A Rare November Nor’easter Analysis

Winter is starting early on the eastern seaboard with the first real chance of snow and sleet since March. While most teleconnections do not indicate a major snow event, the current weather pattern promotes storm development along the active jet stream.

As it stands, we are drying out from a fairly substantial nor’easter last night. Tomorrow will be a sunny, chilly day, as an area of high pressure dominates to our northwest. Simultanously, a disturbance will begin to form out of the Gulf of Mexico and strengthen as it slowly moves northeast:

9-km ECMWF USA Cities United States Precip Type & MSLP 36

As the disturbance moves offshore, it will continue to intensify. The storm will gather a massive amount of moisture from the warmer than average Atlantic as it moves along the coast and partially phases with an upper level disturbance over the Ohio Valley:

9-km ECMWF USA Cities undefined undefined 60.pngThe area of high pressure will be pushed eastward, setting up a cold flow from the north. This arctic air will fuel the west side of the storm, bringing a widespread area of wintry precipitation to the Northeast from Thursday into Friday.

While we’re only 40 hours from the event, there is still uncertainty regarding  precipitation type along the I-95 corridor. Surface temperatures will be cold enough to support frozen precipitation, but the upper atmosphere will be heavily influenced by the warmer Atlantic ocean. For our area, this means an intital period of snow, followed by sleet (as the upper atmosphere warms). For areas south and east of I95, the sleet will eventually turn primarily to rain. From I-95 northward, the precipitation type will continue to be a mixed bag.

Below shows the descrepency between a warmer upper atmosphere (540 mb rain/snow line over central NY) and colder surface temperatures. This setup is the perfect recipe for a sleet storm:

The simulated radar from the short range NAM model shows the mass of sleet overtaking the region on Thursday evening (marked by the orange):

NAM-WRF 3-km Northeast US Precipitation Type.gif

By Thursday night, the sleet will be mixing with rain in most areas and temporarily end overnight. The backend of the storm will bring a second round of rain/snow to the area early Friday morning. Depending on the amount of cold air aloft, parts of the area could receive an additional coating-1 inch of snow by sunrise. The map below shows the projected backend hit:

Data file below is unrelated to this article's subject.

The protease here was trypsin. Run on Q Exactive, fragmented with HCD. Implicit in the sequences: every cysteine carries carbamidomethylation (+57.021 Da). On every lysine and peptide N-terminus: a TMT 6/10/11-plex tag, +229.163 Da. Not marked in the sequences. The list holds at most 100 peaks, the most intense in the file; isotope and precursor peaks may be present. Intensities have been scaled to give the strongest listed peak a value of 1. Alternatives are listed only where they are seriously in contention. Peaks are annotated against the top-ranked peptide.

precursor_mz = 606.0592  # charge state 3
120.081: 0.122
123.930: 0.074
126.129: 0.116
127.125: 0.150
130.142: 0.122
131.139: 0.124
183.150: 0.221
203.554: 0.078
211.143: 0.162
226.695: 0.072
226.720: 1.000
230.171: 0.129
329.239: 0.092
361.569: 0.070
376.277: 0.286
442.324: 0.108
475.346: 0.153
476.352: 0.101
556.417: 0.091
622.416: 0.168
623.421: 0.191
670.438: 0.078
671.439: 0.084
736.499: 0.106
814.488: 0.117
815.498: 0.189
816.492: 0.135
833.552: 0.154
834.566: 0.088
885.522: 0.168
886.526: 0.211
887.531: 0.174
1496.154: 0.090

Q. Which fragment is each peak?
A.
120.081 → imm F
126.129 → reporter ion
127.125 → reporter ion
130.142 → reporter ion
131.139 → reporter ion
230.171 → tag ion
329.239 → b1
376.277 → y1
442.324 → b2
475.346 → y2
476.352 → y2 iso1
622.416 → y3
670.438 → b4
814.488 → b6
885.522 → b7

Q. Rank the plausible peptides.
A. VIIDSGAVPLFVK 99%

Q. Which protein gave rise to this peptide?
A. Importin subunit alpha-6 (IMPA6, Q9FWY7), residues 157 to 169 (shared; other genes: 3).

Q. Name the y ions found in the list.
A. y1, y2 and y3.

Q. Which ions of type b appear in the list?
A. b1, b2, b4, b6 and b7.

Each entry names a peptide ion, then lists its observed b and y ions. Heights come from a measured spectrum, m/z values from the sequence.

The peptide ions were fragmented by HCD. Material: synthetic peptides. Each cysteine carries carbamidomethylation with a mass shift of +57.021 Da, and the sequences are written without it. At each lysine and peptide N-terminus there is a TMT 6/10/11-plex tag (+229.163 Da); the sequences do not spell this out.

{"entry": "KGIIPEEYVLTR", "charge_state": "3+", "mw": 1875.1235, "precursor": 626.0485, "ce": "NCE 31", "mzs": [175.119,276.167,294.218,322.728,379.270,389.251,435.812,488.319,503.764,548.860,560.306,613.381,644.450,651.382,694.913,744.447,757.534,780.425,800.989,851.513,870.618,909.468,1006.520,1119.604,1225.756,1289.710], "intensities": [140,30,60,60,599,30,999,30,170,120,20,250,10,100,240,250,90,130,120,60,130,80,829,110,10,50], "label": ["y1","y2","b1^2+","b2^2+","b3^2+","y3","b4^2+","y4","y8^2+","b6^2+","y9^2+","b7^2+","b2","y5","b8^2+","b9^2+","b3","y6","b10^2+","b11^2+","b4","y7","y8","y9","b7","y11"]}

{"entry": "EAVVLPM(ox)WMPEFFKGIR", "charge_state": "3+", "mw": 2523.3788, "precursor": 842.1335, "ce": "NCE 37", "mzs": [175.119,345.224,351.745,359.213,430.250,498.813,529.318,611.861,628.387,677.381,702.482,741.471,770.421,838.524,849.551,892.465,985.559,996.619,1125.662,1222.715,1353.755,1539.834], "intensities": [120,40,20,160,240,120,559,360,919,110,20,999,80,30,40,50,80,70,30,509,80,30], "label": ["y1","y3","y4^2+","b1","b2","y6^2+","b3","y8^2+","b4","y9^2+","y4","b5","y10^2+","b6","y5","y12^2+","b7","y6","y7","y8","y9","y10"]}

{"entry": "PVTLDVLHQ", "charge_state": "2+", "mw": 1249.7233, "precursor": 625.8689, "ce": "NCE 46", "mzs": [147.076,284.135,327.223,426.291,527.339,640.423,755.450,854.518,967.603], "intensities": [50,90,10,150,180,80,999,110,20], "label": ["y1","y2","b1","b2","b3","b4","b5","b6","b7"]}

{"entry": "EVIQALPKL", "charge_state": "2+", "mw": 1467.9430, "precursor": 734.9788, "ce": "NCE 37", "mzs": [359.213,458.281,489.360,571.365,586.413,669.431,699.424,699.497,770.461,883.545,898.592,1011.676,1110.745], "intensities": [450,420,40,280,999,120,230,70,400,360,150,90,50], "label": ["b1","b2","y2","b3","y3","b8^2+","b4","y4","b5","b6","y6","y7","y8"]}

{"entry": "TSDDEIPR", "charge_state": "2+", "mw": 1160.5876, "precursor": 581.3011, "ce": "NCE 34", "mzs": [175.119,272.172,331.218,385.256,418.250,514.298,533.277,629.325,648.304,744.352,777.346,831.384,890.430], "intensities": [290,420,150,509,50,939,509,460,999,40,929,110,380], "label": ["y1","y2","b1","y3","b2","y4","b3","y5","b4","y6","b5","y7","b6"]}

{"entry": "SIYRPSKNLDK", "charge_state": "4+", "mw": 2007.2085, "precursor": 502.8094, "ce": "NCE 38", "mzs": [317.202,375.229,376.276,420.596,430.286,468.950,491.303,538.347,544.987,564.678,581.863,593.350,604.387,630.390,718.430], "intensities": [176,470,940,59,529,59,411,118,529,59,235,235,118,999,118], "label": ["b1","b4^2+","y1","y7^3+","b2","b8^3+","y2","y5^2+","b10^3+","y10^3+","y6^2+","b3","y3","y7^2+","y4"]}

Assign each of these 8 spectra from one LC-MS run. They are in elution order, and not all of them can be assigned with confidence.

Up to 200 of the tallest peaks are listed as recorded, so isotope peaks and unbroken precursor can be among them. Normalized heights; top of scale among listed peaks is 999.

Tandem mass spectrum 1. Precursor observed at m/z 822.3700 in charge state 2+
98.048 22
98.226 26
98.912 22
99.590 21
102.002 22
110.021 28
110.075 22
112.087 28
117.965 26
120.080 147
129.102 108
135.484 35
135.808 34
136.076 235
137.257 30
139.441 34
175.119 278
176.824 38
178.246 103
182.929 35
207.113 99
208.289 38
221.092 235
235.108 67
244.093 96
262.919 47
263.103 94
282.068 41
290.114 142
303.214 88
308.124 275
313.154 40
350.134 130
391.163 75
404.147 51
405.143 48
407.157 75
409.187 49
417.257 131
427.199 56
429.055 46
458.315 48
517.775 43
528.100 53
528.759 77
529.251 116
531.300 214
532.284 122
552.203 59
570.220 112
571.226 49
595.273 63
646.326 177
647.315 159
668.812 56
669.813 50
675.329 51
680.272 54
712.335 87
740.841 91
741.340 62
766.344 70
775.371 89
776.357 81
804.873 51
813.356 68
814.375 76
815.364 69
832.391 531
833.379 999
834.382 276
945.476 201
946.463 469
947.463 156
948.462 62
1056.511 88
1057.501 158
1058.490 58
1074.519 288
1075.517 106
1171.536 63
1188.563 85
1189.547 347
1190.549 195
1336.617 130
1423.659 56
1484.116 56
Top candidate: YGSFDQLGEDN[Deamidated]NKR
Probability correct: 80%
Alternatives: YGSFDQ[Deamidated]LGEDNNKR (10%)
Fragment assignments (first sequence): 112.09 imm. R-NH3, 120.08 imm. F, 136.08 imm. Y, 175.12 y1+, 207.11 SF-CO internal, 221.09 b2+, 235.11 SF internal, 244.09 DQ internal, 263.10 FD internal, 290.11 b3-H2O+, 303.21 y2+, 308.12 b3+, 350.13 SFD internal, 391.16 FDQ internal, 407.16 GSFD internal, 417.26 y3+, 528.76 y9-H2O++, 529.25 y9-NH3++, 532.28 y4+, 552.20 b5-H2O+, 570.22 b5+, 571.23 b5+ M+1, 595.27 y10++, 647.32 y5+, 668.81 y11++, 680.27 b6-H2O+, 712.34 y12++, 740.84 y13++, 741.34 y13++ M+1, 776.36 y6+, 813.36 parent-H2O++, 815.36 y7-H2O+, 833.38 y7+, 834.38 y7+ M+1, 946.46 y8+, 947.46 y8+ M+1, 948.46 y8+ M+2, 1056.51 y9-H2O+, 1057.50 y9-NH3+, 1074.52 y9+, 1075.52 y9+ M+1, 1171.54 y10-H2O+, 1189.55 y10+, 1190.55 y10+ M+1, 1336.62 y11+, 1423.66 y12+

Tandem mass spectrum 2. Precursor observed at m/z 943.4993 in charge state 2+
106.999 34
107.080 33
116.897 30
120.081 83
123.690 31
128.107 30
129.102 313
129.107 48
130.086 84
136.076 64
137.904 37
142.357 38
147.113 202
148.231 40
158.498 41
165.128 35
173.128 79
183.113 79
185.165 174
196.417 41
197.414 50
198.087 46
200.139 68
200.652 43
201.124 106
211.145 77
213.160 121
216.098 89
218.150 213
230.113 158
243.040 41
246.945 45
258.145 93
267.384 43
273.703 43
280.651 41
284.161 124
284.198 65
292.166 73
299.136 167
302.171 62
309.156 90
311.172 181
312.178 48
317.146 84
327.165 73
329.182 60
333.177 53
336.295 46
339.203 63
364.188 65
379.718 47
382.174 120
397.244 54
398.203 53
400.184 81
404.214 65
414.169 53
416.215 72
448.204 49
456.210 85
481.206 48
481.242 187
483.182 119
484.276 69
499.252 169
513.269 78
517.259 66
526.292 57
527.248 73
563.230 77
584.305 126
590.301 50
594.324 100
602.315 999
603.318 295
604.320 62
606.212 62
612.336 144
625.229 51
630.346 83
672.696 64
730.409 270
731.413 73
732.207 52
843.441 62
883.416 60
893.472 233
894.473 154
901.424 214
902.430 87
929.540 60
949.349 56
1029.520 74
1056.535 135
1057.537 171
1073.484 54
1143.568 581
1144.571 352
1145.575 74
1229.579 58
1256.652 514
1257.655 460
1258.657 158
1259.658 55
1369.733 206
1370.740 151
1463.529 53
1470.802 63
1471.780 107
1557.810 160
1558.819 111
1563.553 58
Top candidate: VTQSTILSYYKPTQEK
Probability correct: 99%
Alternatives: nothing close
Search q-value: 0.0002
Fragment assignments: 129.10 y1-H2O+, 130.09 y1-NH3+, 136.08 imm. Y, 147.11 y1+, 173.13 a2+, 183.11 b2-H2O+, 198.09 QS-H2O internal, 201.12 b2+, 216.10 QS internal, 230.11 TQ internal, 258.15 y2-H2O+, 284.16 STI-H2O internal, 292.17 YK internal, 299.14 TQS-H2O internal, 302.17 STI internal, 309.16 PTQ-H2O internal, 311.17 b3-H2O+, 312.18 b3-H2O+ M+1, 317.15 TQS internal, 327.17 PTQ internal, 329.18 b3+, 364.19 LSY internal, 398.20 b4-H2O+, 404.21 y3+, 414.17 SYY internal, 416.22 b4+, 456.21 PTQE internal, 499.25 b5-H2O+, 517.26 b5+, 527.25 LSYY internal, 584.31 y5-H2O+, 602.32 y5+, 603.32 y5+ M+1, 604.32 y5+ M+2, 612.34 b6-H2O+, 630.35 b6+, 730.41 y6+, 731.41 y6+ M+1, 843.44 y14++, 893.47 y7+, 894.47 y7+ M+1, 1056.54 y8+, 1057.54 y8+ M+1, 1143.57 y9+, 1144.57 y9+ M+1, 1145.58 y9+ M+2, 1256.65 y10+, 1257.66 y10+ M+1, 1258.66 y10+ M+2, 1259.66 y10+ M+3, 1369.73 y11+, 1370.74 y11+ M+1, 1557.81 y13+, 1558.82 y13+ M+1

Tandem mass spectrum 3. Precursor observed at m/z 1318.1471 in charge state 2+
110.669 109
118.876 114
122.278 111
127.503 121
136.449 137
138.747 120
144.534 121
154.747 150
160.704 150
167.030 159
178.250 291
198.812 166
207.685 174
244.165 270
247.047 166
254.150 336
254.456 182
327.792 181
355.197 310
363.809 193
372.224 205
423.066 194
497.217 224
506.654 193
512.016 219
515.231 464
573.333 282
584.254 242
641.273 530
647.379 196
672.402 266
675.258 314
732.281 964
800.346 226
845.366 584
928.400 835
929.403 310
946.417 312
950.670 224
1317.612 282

namconus_ref_frzn_neus_46.png

Timing:

11 AM – 1 PM: Snow starts from south to north. Minor accumulation on grassy surfaces.

1 PM – 6 PM: Snow changes over to sleet. Temperatures remain around freezing.

6 PM – 12 AM Friday: Sleet changes to rain along I-95. Precipitation slows down south to north

12 AM Friday – 8 AM: Potential for backend precipitation, heavy snow possible in parts of the area.

Snow Totals:

November snowstorms are not known for their accumulations and for good reason. The ground this time of year is relatively warm, which impedes snow totals. However, I believe the front end snow has the potential to deliver a quick 1-3 inches in the Philly suburbs on grassy surfaces. Most of it will melt by Friday, as the high temperature reaches the upper 40s. Conditions will be pretty nasty on Thursday, but roads will stay wet. As in any major storm, drive slow and take care when the visibility is low.

With a weak El Niño arriving, history indicates it will be an exciting winter for the eastern seaboard (see my past posts from the winter of 2013-2014 for a preview 🙂 ). I will be providing full coverage of incoming winter storms and patterns as we officially head into winter. Prepare for some snowy times ahead!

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